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Inside the QTAs first on scene training program

Heavy vehicle drivers have a lot to worry about at the best of times, yet many drivers will also have to deal with being first on the scene at road accidents in regional areas during their careers. ATN sat down with the QTA’s CEO Gary Mahon to talk about the program that will help better prepare drivers for such scenarios.

When road accidents happen in rural areas of Australia, often the first people to arrive at the scene are truck drivers. Dealing with road accidents, or any accident, when you’re not trained professionally in how to do so, can be a traumatic experience. 

The first person at a road accident scene may have to not only contact emergency services themselves, but also possibly stay at the site with the victim until help arrives and, in some cases, render assistance themselves to the best of their ability. 

The Queensland Trucking Association (QTA) recently responded to a survey undertaken with truck drivers in the Northern Territory (NT) and Western Australia (WA), which found that of regional and remote drivers who had stopped at road accidents, 70 per cent of them were the first to arrive, and 50 per cent provided assistance themselves for at least an hour while waiting for emergency services. 

Indications from these statistics and observations from other States and Territories in Australia, led the QTA to seek funding from the Motor Accident Insurance Commission to launch its own training and awareness program to increase  incident response capability and help drivers deal with rural and remote road accidents. 

QTA CEO Gary Mahon  says the course will be about helping drivers to better prepare themselves and look after their mental health. With truck drivers already under enormous pressure, the added stress and trauma associated with encountering a road accident only adds to this. 

“Research shows that if people are a bit better prepared to go about the tasks required at an accident scene and have more context about what they’re doing they have a higher chance of coping with the related after effects,” says Mahon.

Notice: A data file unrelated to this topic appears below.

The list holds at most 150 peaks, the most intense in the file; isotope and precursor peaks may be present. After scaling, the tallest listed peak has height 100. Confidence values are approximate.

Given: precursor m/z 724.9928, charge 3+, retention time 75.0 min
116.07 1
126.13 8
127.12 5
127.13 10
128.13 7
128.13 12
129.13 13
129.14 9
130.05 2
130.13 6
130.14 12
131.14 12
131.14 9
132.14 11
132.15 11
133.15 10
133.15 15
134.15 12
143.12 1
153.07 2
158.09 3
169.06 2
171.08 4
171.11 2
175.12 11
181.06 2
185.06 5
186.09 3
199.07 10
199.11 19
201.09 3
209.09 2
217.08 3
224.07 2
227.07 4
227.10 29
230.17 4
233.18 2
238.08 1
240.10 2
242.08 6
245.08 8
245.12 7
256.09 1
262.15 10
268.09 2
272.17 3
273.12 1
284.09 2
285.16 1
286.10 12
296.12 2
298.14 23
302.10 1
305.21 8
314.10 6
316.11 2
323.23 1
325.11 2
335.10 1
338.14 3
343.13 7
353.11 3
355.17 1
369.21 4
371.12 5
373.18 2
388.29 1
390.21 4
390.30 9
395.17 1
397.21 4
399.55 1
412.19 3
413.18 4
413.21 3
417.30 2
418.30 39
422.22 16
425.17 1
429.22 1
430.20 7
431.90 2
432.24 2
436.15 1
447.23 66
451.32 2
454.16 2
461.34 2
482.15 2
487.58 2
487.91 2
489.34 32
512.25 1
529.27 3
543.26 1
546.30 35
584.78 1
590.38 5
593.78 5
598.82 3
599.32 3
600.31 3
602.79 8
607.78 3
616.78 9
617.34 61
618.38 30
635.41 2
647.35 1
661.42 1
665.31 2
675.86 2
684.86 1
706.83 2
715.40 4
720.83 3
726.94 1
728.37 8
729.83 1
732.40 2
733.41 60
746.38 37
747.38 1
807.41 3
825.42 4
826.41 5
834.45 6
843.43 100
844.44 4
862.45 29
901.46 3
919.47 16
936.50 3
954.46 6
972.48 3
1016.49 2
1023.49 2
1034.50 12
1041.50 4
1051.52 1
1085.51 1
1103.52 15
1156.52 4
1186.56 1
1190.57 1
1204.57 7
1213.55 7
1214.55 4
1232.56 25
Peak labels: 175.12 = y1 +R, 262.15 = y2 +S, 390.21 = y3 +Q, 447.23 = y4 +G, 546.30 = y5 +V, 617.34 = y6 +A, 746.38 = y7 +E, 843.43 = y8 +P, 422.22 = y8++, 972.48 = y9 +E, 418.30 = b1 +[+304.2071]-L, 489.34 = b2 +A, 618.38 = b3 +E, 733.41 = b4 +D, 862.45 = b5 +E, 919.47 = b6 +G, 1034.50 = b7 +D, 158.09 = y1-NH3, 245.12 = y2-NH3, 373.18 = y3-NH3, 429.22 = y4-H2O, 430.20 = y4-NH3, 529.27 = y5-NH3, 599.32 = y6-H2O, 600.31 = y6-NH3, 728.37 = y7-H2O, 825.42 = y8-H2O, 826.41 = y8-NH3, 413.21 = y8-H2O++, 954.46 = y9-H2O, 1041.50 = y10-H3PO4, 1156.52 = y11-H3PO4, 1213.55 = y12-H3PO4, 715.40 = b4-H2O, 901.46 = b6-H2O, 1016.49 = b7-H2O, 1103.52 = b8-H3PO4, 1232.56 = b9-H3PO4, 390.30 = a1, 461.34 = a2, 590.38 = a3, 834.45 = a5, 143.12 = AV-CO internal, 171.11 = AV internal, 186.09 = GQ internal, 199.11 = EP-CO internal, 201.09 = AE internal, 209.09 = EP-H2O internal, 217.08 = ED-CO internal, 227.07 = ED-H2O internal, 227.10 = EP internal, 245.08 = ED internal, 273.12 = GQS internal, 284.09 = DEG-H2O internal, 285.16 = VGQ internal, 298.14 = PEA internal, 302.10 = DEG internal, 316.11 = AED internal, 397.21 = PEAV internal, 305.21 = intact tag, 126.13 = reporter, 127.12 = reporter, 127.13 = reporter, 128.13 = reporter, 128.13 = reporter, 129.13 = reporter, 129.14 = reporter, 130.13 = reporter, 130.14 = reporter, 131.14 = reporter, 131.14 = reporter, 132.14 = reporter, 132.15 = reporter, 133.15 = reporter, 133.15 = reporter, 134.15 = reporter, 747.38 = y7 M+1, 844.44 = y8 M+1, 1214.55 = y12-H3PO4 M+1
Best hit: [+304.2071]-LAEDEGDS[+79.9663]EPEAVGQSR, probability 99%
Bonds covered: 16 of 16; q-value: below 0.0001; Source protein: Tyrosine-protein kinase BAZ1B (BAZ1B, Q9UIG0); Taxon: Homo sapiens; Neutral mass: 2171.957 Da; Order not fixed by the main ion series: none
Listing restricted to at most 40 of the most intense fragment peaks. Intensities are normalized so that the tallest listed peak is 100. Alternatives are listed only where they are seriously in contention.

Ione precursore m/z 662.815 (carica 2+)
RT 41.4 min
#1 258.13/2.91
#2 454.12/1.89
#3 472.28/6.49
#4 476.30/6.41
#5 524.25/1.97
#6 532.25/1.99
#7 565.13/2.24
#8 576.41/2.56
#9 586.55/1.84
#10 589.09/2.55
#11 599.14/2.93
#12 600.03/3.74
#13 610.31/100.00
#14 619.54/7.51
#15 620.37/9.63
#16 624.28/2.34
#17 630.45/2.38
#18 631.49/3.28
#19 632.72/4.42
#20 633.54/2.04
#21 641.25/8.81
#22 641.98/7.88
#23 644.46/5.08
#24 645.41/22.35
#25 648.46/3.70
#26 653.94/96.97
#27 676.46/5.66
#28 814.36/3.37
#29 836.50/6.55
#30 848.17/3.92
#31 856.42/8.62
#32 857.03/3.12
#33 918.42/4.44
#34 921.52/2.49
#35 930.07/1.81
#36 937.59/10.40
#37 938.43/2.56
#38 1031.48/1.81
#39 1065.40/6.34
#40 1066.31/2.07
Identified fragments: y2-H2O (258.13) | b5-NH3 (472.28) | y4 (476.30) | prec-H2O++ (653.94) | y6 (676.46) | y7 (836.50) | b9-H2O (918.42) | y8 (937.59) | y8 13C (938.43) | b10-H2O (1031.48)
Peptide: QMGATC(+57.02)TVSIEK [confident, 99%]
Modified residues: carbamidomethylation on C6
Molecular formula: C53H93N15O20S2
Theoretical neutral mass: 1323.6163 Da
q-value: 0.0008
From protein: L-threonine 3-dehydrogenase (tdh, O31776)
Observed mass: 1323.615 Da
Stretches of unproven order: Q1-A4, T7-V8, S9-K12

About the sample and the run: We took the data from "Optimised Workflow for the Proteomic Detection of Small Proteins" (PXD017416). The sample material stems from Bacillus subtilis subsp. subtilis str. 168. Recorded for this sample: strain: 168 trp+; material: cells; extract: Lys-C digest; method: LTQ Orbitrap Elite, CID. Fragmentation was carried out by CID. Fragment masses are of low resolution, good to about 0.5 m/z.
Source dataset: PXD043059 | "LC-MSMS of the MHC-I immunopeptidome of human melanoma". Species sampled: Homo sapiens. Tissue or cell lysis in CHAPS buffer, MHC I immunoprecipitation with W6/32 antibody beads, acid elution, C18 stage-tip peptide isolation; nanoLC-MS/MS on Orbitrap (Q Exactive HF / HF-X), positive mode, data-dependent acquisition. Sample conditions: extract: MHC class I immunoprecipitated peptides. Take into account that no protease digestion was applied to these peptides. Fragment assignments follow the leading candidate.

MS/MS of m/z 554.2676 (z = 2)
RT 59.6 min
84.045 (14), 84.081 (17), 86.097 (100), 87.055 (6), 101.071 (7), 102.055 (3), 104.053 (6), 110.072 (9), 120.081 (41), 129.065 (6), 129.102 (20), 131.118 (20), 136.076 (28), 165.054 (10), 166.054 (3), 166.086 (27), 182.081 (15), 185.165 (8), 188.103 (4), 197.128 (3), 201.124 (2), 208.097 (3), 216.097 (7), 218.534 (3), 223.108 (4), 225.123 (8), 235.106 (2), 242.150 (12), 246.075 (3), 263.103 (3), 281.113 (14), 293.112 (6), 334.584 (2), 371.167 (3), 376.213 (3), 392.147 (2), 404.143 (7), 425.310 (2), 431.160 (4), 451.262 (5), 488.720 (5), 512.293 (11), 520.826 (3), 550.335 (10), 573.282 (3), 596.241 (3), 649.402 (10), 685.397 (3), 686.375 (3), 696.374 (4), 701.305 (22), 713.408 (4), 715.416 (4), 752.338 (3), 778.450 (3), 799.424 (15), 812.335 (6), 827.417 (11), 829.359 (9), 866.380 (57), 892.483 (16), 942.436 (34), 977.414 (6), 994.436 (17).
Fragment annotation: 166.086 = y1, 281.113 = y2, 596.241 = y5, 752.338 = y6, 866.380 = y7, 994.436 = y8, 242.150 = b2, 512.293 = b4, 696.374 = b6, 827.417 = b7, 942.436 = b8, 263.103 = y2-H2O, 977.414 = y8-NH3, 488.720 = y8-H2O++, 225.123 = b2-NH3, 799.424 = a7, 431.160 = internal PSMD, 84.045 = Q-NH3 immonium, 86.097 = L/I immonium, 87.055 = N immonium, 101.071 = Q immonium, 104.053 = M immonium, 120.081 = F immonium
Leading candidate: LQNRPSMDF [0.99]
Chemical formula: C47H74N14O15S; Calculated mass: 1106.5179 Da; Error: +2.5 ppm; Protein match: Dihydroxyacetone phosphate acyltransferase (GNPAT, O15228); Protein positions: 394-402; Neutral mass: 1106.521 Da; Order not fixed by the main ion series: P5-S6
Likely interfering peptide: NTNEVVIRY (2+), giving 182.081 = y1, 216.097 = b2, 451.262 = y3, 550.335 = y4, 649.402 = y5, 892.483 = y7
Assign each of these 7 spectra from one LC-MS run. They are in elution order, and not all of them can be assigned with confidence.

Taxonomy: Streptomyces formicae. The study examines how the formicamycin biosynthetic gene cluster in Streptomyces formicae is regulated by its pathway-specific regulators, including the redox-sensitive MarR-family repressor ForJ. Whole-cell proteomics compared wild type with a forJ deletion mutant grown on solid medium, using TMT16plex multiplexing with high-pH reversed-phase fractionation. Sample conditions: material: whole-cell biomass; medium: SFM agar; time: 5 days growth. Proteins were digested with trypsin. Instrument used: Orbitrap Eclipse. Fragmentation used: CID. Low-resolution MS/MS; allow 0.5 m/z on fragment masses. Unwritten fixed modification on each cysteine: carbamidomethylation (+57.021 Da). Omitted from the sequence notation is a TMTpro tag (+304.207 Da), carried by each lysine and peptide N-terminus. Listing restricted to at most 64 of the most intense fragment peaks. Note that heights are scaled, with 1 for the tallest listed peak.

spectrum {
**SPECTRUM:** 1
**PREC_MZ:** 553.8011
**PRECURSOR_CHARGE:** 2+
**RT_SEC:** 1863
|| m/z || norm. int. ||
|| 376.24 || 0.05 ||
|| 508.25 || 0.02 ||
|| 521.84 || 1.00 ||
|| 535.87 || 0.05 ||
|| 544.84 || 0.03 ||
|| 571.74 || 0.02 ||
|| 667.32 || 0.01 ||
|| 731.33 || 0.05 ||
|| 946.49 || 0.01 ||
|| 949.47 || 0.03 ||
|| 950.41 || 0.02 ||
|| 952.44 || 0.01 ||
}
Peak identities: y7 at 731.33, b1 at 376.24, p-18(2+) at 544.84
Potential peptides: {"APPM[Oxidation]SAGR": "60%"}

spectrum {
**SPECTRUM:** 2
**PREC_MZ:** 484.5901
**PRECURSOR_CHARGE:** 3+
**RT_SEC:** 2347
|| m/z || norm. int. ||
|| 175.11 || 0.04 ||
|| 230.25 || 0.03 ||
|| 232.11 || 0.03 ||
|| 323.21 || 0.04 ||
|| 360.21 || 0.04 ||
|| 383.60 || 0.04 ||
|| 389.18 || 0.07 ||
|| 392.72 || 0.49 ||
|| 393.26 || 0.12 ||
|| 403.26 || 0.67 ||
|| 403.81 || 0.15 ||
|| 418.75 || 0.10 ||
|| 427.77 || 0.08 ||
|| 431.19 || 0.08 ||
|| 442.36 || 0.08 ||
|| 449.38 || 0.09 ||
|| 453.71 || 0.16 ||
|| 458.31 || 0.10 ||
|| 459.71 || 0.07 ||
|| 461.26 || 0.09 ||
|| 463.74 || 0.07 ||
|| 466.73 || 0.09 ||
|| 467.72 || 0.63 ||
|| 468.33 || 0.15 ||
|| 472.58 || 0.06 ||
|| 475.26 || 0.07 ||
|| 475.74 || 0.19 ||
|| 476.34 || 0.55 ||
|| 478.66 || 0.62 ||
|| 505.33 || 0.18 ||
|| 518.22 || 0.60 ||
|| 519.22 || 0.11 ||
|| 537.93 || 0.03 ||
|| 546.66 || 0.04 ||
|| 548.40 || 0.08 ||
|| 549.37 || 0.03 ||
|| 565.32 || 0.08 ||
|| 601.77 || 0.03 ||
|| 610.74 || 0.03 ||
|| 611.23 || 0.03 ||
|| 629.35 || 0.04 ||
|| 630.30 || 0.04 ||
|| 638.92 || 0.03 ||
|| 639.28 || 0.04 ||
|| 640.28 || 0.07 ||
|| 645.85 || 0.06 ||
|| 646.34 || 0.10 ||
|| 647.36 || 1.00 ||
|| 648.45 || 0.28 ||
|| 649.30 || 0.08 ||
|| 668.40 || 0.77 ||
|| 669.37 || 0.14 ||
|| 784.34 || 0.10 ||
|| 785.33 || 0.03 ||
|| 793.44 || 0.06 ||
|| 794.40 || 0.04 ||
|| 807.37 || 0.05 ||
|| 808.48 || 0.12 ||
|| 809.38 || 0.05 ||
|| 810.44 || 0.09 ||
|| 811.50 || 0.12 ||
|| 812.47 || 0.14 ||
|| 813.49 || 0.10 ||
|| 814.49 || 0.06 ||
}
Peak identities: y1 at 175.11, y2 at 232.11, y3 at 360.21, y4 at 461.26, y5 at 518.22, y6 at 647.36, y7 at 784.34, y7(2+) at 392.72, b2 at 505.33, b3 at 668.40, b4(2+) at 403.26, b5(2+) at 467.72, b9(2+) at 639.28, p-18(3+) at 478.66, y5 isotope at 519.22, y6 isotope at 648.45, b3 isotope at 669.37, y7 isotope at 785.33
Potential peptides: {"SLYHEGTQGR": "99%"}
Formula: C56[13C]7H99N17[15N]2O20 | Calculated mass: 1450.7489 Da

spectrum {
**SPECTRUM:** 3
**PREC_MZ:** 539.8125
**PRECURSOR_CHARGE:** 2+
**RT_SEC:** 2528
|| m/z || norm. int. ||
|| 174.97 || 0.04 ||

The program, known as the “first on scene remote incident training program”, will aim to equip drivers with skills that can help them first, better determine if they should stop at a road accident site, and second, how best to prioritise assistance. 

“There will not be any expectation that drivers have to stop at a road accident scene, the course is about providing the training and support so that if they choose to stop, they are that much better equipped to deal with it,” says Mahon. 

The course is designed to not only better prepare drivers to respond to accidents but also to help to improve relationships between transport workers and emergency services operators such as the state police and ambulance service. 

Certainly, in an industry where animosity can exist between drivers and road authorities a common cause and objective can help to build mutual trust and respect. 

“During the training program being delivered by QPS/QAS among others, it’s a good opportunity for drivers to also ask questions and improve their understanding of the role of police and ambulance workers as first responders,” says Mahon. 

“In the Queensland context it was very important we had full Police and Ambulance support. As well as safety training from Energy Queensland on how to respond where powerlines may be impacted.

“The Police will deliver parts of the program that deal with the preservation of safety at a scene until professionals arrive. 

“Queensland Ambulance Service will also talk about the things drivers should and shouldn’t do if they choose to respond to a road accident scene, while St John’s will deliver a course that deals more specifically with first aid response in that first critical hour.” 

Although only a pilot program has been planned, the QTA has already received overwhelming interest with an oversubscription of applicants received after the first expression of interest. 

“The course has been incredibly well received, there is enormous interest already in the program,” says Mahon. “We were way over subscribed with drivers interested in the program.” 

The course will run for five hours in a classroom environment with representatives from the police and ambulance services delivering their own learning content. There are 150 funded places in the pilot course. 

The long-term goal is for the course to become standard training for drivers in the State. 

“We’re hoping to establish a well-credentialled program that can make a strong argument for this sort of training package to become mainstream,” says Mahon. 

In 2023 the QTA will be facilitating at eight different locations around Queensland in regional and remote areas. It will also be seeking extensive feedback from the drivers who participate in the pilot program to ensure the content being delivered reflects the lived experiences of the drivers. 

“We’re keen to hear some feedback from truck drivers and understand their perspectives. The course, after all is about giving them the right tools to make better decisions,” says Mahon.  

The program will also have a research component performed by Griffith University who will be evaluating the effectiveness of the training.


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